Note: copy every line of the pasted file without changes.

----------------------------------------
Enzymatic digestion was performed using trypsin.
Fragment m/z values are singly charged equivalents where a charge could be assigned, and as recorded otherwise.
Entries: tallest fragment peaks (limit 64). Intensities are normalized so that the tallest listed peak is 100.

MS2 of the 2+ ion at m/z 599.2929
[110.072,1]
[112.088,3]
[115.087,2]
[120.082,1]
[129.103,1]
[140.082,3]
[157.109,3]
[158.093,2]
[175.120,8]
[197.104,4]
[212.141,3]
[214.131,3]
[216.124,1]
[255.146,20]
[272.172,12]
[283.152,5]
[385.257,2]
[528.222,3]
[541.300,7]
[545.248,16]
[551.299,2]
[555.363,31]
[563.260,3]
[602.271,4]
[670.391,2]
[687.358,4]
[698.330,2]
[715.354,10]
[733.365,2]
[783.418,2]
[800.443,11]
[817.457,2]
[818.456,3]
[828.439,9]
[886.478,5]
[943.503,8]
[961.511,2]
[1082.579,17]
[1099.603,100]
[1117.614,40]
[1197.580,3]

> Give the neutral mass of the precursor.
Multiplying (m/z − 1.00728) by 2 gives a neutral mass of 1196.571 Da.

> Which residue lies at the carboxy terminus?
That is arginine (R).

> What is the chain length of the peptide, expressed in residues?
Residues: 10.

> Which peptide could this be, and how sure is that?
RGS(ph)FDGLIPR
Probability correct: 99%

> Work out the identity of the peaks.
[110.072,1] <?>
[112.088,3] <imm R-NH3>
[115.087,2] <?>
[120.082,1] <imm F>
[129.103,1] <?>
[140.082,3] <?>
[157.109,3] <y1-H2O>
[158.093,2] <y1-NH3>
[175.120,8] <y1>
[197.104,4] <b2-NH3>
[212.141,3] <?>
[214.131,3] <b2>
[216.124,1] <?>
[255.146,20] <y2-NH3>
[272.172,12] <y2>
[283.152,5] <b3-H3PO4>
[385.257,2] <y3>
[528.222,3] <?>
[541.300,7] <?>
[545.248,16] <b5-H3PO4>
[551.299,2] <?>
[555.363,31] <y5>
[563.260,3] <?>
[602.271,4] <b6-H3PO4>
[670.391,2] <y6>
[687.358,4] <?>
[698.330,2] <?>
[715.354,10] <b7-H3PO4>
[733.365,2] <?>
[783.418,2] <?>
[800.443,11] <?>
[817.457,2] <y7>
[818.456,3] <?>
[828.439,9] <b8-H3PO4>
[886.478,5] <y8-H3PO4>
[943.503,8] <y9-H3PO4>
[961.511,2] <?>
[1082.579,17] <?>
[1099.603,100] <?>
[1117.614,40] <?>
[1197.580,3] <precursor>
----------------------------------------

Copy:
Enzymatic digestion was performed using trypsin.
Fragment m/z values are singly charged equivalents where a charge could be assigned, and as recorded otherwise.
Entries: tallest fragment peaks (limit 64). Intensities are normalized so that the tallest listed peak is 100.

MS2 of the 2+ ion at m/z 599.2929
[110.072,1]
[112.088,3]
[115.087,2]
[120.082,1]
[129.103,1]
[140.082,3]
[157.109,3]
[158.093,2]
[175.120,8]
[197.104,4]
[212.141,3]
[214.131,3]
[216.124,1]
[255.146,20]
[272.172,12]
[283.152,5]
[385.257,2]
[528.222,3]
[541.300,7]
[545.248,16]
[551.299,2]
[555.363,31]
[563.260,3]
[602.271,4]
[670.391,2]
[687.358,4]
[698.330,2]
[715.354,10]
[733.365,2]
[783.418,2]
[800.443,11]
[817.457,2]
[818.456,3]
[828.439,9]
[886.478,5]
[943.503,8]
[961.511,2]
[1082.579,17]
[1099.603,100]
[1117.614,40]
[1197.580,3]

> Give the neutral mass of the precursor.
Multiplying (m/z − 1.00728) by 2 gives a neutral mass of 1196.571 Da.

> Which residue lies at the carboxy terminus?
That is arginine (R).

> What is the chain length of the peptide, expressed in residues?
Residues: 10.

> Which peptide could this be, and how sure is that?
RGS(ph)FDGLIPR
Probability correct: 99%

> Work out the identity of the peaks.
[110.072,1] <?>
[112.088,3] <imm R-NH3>
[115.087,2] <?>
[120.082,1] <imm F>
[129.103,1] <?>
[140.082,3] <?>
[157.109,3] <y1-H2O>
[158.093,2] <y1-NH3>
[175.120,8] <y1>
[197.104,4] <b2-NH3>
[212.141,3] <?>
[214.131,3] <b2>
[216.124,1] <?>
[255.146,20] <y2-NH3>
[272.172,12] <y2>
[283.152,5] <b3-H3PO4>
[385.257,2] <y3>
[528.222,3] <?>
[541.300,7] <?>
[545.248,16] <b5-H3PO4>
[551.299,2] <?>
[555.363,31] <y5>
[563.260,3] <?>
[602.271,4] <b6-H3PO4>
[670.391,2] <y6>
[687.358,4] <?>
[698.330,2] <?>
[715.354,10] <b7-H3PO4>
[733.365,2] <?>
[783.418,2] <?>
[800.443,11] <?>
[817.457,2] <y7>
[818.456,3] <?>
[828.439,9] <b8-H3PO4>
[886.478,5] <y8-H3PO4>
[943.503,8] <y9-H3PO4>
[961.511,2] <?>
[1082.579,17] <?>
[1099.603,100] <?>
[1117.614,40] <?>
[1197.580,3] <precursor>